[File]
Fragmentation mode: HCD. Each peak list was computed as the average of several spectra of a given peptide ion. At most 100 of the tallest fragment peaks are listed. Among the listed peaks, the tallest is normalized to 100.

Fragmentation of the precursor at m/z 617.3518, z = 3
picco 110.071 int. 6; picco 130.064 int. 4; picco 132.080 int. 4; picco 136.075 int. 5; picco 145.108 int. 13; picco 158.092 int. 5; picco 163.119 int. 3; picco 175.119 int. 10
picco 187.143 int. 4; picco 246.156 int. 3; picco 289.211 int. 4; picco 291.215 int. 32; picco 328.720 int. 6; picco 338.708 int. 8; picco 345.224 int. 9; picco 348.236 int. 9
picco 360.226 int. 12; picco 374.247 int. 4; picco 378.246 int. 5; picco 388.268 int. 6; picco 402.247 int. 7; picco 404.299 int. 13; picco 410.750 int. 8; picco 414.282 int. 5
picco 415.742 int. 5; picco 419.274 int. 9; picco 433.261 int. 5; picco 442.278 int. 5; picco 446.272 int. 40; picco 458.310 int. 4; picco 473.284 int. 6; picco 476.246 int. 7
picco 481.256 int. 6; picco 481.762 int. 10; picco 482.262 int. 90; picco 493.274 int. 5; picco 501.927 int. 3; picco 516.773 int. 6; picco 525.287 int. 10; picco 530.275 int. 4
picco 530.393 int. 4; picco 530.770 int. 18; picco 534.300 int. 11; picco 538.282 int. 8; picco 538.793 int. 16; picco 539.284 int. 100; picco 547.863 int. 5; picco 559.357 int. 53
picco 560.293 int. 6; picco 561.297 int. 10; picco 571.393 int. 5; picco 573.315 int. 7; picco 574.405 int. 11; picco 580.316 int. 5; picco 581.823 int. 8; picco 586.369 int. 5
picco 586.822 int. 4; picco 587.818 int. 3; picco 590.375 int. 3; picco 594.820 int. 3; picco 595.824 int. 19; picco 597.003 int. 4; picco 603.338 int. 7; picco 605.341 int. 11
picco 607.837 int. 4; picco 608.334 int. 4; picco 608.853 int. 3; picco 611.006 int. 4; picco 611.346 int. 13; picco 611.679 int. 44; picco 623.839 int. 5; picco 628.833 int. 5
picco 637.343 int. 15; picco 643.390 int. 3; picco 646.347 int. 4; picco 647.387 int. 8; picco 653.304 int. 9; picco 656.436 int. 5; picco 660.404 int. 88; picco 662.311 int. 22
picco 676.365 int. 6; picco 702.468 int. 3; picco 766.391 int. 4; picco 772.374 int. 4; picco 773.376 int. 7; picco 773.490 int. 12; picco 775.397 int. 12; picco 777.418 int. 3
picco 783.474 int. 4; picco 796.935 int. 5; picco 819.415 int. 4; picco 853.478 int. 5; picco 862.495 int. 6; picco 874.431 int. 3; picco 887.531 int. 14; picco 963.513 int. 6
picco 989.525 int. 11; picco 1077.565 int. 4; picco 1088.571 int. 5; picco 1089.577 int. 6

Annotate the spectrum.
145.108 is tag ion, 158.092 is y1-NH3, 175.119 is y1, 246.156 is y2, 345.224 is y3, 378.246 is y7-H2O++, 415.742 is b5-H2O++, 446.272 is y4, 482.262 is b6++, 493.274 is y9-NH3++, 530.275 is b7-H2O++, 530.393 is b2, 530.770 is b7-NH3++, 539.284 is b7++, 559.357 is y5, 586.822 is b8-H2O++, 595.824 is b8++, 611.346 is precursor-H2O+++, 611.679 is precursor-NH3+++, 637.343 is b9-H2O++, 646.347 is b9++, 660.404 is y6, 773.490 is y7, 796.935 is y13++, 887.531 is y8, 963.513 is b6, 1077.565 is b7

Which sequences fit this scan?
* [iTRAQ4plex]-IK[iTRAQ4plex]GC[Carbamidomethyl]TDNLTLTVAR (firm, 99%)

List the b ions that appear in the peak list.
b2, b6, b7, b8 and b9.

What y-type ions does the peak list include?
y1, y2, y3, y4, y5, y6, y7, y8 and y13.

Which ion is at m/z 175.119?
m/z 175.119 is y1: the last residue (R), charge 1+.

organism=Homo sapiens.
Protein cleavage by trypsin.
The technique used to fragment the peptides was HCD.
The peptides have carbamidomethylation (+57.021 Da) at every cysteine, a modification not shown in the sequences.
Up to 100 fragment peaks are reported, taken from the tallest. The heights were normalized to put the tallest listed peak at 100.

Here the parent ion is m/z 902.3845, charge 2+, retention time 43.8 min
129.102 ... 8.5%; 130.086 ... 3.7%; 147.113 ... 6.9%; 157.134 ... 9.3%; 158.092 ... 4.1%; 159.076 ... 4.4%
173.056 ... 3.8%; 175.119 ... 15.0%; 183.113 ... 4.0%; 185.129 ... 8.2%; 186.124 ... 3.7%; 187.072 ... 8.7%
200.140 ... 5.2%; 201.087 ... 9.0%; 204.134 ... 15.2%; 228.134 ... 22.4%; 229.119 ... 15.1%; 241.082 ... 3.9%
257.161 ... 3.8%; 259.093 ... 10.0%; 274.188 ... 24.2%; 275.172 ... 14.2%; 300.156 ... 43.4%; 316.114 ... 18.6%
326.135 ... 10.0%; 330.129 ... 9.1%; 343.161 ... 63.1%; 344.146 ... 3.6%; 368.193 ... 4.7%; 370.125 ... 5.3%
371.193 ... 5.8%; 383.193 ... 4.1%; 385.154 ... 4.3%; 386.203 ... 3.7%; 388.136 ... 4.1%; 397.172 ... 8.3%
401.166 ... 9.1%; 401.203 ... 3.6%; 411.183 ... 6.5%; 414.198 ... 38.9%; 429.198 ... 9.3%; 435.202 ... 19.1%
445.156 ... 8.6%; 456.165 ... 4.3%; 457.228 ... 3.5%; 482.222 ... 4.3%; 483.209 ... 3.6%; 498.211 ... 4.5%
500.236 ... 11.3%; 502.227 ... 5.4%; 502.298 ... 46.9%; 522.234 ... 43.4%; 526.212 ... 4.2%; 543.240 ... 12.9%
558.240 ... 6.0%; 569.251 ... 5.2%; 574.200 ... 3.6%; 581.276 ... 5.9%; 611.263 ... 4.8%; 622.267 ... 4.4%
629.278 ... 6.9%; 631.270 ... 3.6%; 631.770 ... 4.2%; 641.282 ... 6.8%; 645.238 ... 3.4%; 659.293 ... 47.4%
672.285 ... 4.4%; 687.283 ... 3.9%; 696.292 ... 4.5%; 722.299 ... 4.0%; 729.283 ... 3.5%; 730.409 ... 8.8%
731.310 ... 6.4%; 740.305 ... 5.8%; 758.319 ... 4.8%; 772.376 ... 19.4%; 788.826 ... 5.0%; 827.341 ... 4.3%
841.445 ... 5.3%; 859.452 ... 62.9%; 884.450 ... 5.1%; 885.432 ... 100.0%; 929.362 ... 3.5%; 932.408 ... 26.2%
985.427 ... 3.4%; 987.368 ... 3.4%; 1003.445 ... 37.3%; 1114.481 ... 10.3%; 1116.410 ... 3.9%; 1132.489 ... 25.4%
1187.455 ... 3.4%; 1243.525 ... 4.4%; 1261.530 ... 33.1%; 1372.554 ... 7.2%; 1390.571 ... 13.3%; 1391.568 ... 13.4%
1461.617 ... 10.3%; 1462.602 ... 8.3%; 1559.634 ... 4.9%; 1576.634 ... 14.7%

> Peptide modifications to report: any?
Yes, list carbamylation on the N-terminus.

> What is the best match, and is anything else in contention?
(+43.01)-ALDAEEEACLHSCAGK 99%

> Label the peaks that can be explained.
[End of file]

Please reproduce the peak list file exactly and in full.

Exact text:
Fragmentation mode: HCD. Each peak list was computed as the average of several spectra of a given peptide ion. At most 100 of the tallest fragment peaks are listed. Among the listed peaks, the tallest is normalized to 100.

Fragmentation of the precursor at m/z 617.3518, z = 3
picco 110.071 int. 6; picco 130.064 int. 4; picco 132.080 int. 4; picco 136.075 int. 5; picco 145.108 int. 13; picco 158.092 int. 5; picco 163.119 int. 3; picco 175.119 int. 10
picco 187.143 int. 4; picco 246.156 int. 3; picco 289.211 int. 4; picco 291.215 int. 32; picco 328.720 int. 6; picco 338.708 int. 8; picco 345.224 int. 9; picco 348.236 int. 9
picco 360.226 int. 12; picco 374.247 int. 4; picco 378.246 int. 5; picco 388.268 int. 6; picco 402.247 int. 7; picco 404.299 int. 13; picco 410.750 int. 8; picco 414.282 int. 5
picco 415.742 int. 5; picco 419.274 int. 9; picco 433.261 int. 5; picco 442.278 int. 5; picco 446.272 int. 40; picco 458.310 int. 4; picco 473.284 int. 6; picco 476.246 int. 7
picco 481.256 int. 6; picco 481.762 int. 10; picco 482.262 int. 90; picco 493.274 int. 5; picco 501.927 int. 3; picco 516.773 int. 6; picco 525.287 int. 10; picco 530.275 int. 4
picco 530.393 int. 4; picco 530.770 int. 18; picco 534.300 int. 11; picco 538.282 int. 8; picco 538.793 int. 16; picco 539.284 int. 100; picco 547.863 int. 5; picco 559.357 int. 53
picco 560.293 int. 6; picco 561.297 int. 10; picco 571.393 int. 5; picco 573.315 int. 7; picco 574.405 int. 11; picco 580.316 int. 5; picco 581.823 int. 8; picco 586.369 int. 5
picco 586.822 int. 4; picco 587.818 int. 3; picco 590.375 int. 3; picco 594.820 int. 3; picco 595.824 int. 19; picco 597.003 int. 4; picco 603.338 int. 7; picco 605.341 int. 11
picco 607.837 int. 4; picco 608.334 int. 4; picco 608.853 int. 3; picco 611.006 int. 4; picco 611.346 int. 13; picco 611.679 int. 44; picco 623.839 int. 5; picco 628.833 int. 5
picco 637.343 int. 15; picco 643.390 int. 3; picco 646.347 int. 4; picco 647.387 int. 8; picco 653.304 int. 9; picco 656.436 int. 5; picco 660.404 int. 88; picco 662.311 int. 22
picco 676.365 int. 6; picco 702.468 int. 3; picco 766.391 int. 4; picco 772.374 int. 4; picco 773.376 int. 7; picco 773.490 int. 12; picco 775.397 int. 12; picco 777.418 int. 3
picco 783.474 int. 4; picco 796.935 int. 5; picco 819.415 int. 4; picco 853.478 int. 5; picco 862.495 int. 6; picco 874.431 int. 3; picco 887.531 int. 14; picco 963.513 int. 6
picco 989.525 int. 11; picco 1077.565 int. 4; picco 1088.571 int. 5; picco 1089.577 int. 6

Annotate the spectrum.
145.108 is tag ion, 158.092 is y1-NH3, 175.119 is y1, 246.156 is y2, 345.224 is y3, 378.246 is y7-H2O++, 415.742 is b5-H2O++, 446.272 is y4, 482.262 is b6++, 493.274 is y9-NH3++, 530.275 is b7-H2O++, 530.393 is b2, 530.770 is b7-NH3++, 539.284 is b7++, 559.357 is y5, 586.822 is b8-H2O++, 595.824 is b8++, 611.346 is precursor-H2O+++, 611.679 is precursor-NH3+++, 637.343 is b9-H2O++, 646.347 is b9++, 660.404 is y6, 773.490 is y7, 796.935 is y13++, 887.531 is y8, 963.513 is b6, 1077.565 is b7

Which sequences fit this scan?
* [iTRAQ4plex]-IK[iTRAQ4plex]GC[Carbamidomethyl]TDNLTLTVAR (firm, 99%)

List the b ions that appear in the peak list.
b2, b6, b7, b8 and b9.

What y-type ions does the peak list include?
y1, y2, y3, y4, y5, y6, y7, y8 and y13.

Which ion is at m/z 175.119?
m/z 175.119 is y1: the last residue (R), charge 1+.

organism=Homo sapiens.
Protein cleavage by trypsin.
The technique used to fragment the peptides was HCD.
The peptides have carbamidomethylation (+57.021 Da) at every cysteine, a modification not shown in the sequences.
Up to 100 fragment peaks are reported, taken from the tallest. The heights were normalized to put the tallest listed peak at 100.

Here the parent ion is m/z 902.3845, charge 2+, retention time 43.8 min
129.102 ... 8.5%; 130.086 ... 3.7%; 147.113 ... 6.9%; 157.134 ... 9.3%; 158.092 ... 4.1%; 159.076 ... 4.4%
173.056 ... 3.8%; 175.119 ... 15.0%; 183.113 ... 4.0%; 185.129 ... 8.2%; 186.124 ... 3.7%; 187.072 ... 8.7%
200.140 ... 5.2%; 201.087 ... 9.0%; 204.134 ... 15.2%; 228.134 ... 22.4%; 229.119 ... 15.1%; 241.082 ... 3.9%
257.161 ... 3.8%; 259.093 ... 10.0%; 274.188 ... 24.2%; 275.172 ... 14.2%; 300.156 ... 43.4%; 316.114 ... 18.6%
326.135 ... 10.0%; 330.129 ... 9.1%; 343.161 ... 63.1%; 344.146 ... 3.6%; 368.193 ... 4.7%; 370.125 ... 5.3%
371.193 ... 5.8%; 383.193 ... 4.1%; 385.154 ... 4.3%; 386.203 ... 3.7%; 388.136 ... 4.1%; 397.172 ... 8.3%
401.166 ... 9.1%; 401.203 ... 3.6%; 411.183 ... 6.5%; 414.198 ... 38.9%; 429.198 ... 9.3%; 435.202 ... 19.1%
445.156 ... 8.6%; 456.165 ... 4.3%; 457.228 ... 3.5%; 482.222 ... 4.3%; 483.209 ... 3.6%; 498.211 ... 4.5%
500.236 ... 11.3%; 502.227 ... 5.4%; 502.298 ... 46.9%; 522.234 ... 43.4%; 526.212 ... 4.2%; 543.240 ... 12.9%
558.240 ... 6.0%; 569.251 ... 5.2%; 574.200 ... 3.6%; 581.276 ... 5.9%; 611.263 ... 4.8%; 622.267 ... 4.4%
629.278 ... 6.9%; 631.270 ... 3.6%; 631.770 ... 4.2%; 641.282 ... 6.8%; 645.238 ... 3.4%; 659.293 ... 47.4%
672.285 ... 4.4%; 687.283 ... 3.9%; 696.292 ... 4.5%; 722.299 ... 4.0%; 729.283 ... 3.5%; 730.409 ... 8.8%
731.310 ... 6.4%; 740.305 ... 5.8%; 758.319 ... 4.8%; 772.376 ... 19.4%; 788.826 ... 5.0%; 827.341 ... 4.3%
841.445 ... 5.3%; 859.452 ... 62.9%; 884.450 ... 5.1%; 885.432 ... 100.0%; 929.362 ... 3.5%; 932.408 ... 26.2%
985.427 ... 3.4%; 987.368 ... 3.4%; 1003.445 ... 37.3%; 1114.481 ... 10.3%; 1116.410 ... 3.9%; 1132.489 ... 25.4%
1187.455 ... 3.4%; 1243.525 ... 4.4%; 1261.530 ... 33.1%; 1372.554 ... 7.2%; 1390.571 ... 13.3%; 1391.568 ... 13.4%
1461.617 ... 10.3%; 1462.602 ... 8.3%; 1559.634 ... 4.9%; 1576.634 ... 14.7%

> Peptide modifications to report: any?
Yes, list carbamylation on the N-terminus.

> What is the best match, and is anything else in contention?
(+43.01)-ALDAEEEACLHSCAGK 99%

> Label the peaks that can be explained.